Plucked Flowers and Fallen Leaves

“One should pay no heed to the faults of others, what they have done and not done. Rather should one consider the things that one has oneself done and not done.”
~Dhammapada

When I was boy — I must have been four or five years old — a recurring dream frightened me so intensely that often I would wake up in the dead of night startled, calling out for my father. Still half asleep, he would wander down the hallway in the dark to comfort and calm me so that both of us could get some rest. In the dream I saw myself hovering above a green meadow dotted with yellow flowers and surrounded by a dense forest. All of a sudden I began to plummet, terrified as I was unable to halt the descent. This boyhood dream returned to me about ten years ago, though now with one curious difference — as I fell from the sky I experienced joy in place of fear. Now as I plummeted to Earth, I beheld a crowd of people below in the meadow waiting for me, smiling and laughing.

“Why do you seek the living among the dead?”
~Gospel of Luke

There is a Zen story in which the Buddha stands silent before his disciples and simply holds up before them a plucked flower. Of all the many disciples present, only one, Mahākāśyapa, perceived the transformative spiritual teaching that all the Buddha’s words could never so directly or perfectly communicate. Mahākāśyapa could not suppress his smile and the Buddha knew that at least one of his followers understood the silent teaching. The story is almost a thousand years old and was probably formulated in China at about the time of the birth of Saint Bruno of Cologne, founder of the Carthusian Order and follower of the silent path.

You and I are surrounded by plucked flowers and fallen leaves, sparrow eggs safe in a mother’s nest and chicks passed too soon from this world. Like Mahākāśyapa and Saint Bruno,  we have the capacity to find in the precariousness and impermanence of this passing world a source of hope and joy to sustain us in moments of difficulty and darkness.

~BT Waldbillig
May 1, 2017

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Liturgy of a World That Passes Away, ACT III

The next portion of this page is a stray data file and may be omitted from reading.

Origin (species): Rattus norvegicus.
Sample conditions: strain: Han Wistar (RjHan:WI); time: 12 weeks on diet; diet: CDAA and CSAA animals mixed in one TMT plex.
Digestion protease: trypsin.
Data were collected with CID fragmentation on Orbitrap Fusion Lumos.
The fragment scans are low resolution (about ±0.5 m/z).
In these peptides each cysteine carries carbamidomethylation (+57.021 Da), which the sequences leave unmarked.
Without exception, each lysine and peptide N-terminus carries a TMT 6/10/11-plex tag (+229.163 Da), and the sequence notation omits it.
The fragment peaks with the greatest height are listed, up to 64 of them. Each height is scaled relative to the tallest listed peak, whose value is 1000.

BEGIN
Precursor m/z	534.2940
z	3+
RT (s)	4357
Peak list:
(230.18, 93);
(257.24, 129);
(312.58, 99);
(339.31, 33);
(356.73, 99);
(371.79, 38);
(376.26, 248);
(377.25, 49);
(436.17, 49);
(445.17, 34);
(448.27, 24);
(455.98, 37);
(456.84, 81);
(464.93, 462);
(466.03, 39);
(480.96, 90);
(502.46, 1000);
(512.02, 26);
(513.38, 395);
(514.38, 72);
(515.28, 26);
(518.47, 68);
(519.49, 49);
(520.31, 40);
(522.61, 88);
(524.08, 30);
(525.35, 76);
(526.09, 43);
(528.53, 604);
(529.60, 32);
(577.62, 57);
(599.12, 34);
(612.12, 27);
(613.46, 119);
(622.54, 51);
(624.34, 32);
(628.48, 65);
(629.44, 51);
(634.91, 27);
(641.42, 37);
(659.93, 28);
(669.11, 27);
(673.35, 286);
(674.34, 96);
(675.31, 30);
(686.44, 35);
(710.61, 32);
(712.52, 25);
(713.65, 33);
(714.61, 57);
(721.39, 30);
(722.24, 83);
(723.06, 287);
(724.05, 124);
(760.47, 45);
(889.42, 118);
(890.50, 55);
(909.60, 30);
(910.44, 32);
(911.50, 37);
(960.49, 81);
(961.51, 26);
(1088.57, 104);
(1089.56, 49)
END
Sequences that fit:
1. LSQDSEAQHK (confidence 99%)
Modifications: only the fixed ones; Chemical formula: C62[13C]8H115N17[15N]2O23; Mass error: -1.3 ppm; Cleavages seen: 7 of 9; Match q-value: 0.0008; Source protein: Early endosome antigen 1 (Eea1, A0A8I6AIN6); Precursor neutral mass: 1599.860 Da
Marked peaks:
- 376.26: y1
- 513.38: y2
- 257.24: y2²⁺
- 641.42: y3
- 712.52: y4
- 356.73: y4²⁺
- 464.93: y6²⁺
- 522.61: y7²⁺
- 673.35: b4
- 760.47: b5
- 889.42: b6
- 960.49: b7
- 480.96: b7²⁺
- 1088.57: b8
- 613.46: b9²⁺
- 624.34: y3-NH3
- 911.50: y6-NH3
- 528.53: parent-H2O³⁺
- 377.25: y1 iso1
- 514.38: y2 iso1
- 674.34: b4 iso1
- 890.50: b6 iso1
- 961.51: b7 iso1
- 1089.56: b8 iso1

LITURGY OF A
WORLD THAT
PASSES AWAY
by Brian T. Waldbillig

A cosmic meditation in Three Acts.

Dedicated to MGB, WSM, SK, JK, and DLM.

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ACT 3

SCENE 1: A SACRED GROVE

On that day a single tree
Will sanctify the entire grove

Not long ago, the dog and I were wandering among the dusty streets of Manhattan’s East Village when we ducked into a small community garden. It was an odd space, situated mid-block and occupying the footprint of a demolished tenement house. There was nothing formal about the garden but it was clear that someone cared for this space quite attentively.

There were plots of flowers scattered about, luscious vines entwined in the chain fence and crawling up the walls of buildings on either side, a couple of small, humble trees, and nary a weed in sight. We sat in the shade of a tree for a few moments and shared a bottle of water before we went on our way.

It was odd to find such a lovely and delightful – albeit simple – garden in so rough a part of that neighborhood, close to the dilapidated housing projects and nowhere near the so-called gentrified areas where the smartly dressed, neatly coiffed schöne leute sip their lattes and stroll with languid detachment from the life-or-death concerns of the panhandlers, drug addicts, homeless veterans, and prostitutes around them.

Though the Earth spins
The Tree stands still

The mind travels back to my seminary days in Rome. There you won’t find lots of ramshackle neighborhood gardens, though you might lose yourself in one of those formal public spaces that started out as Edens for the Roman elite of long ago. In the Eternal City you find chapels and shrines honoring saints you’ve never heard of and servicing obscure, antiquated guilds. Some are simple, others intricately decorated. Some are easily accessible, some open only a few times a year. Just like Manhattan’s community gardens, they are all places of refuge, stop-offs for weary travelers. You might even say the garden and chapel – both home to the sacred tree – serve the same noble purpose.

Our Tree is a tree of suffering
It is a tree of life and hope

It’s not surprising that trees loom large in our collective consciousness. After all, we came from the tree:
whether it’s a mythic tree in an ancient garden,
a cosmic tree that spans the universe,
or a mighty tree on the edge of a savanna that dares our primordial ancestors to climb down and explore.

We find the tree featured prominently in many spiritual traditions: The ancient Hebrews who wandered desperately carried with them the essence of their deity in a wooden box. Whether you’re a fan of Gilgamesh or a devotee of Noah, it was a giant wooden ark that saved ancient humanity from that flood-of-all-floods. Jesus the carpenter died on a dead tree to bring life to a hopeless people. The Buddha was freed from the endless cycle of suffering while meditating in the cool shade of the kind Bodhi tree. The tree possesses such power that, whether alive or dead, it can save humanity.

The infinite expanse of the human heart
Will endure forever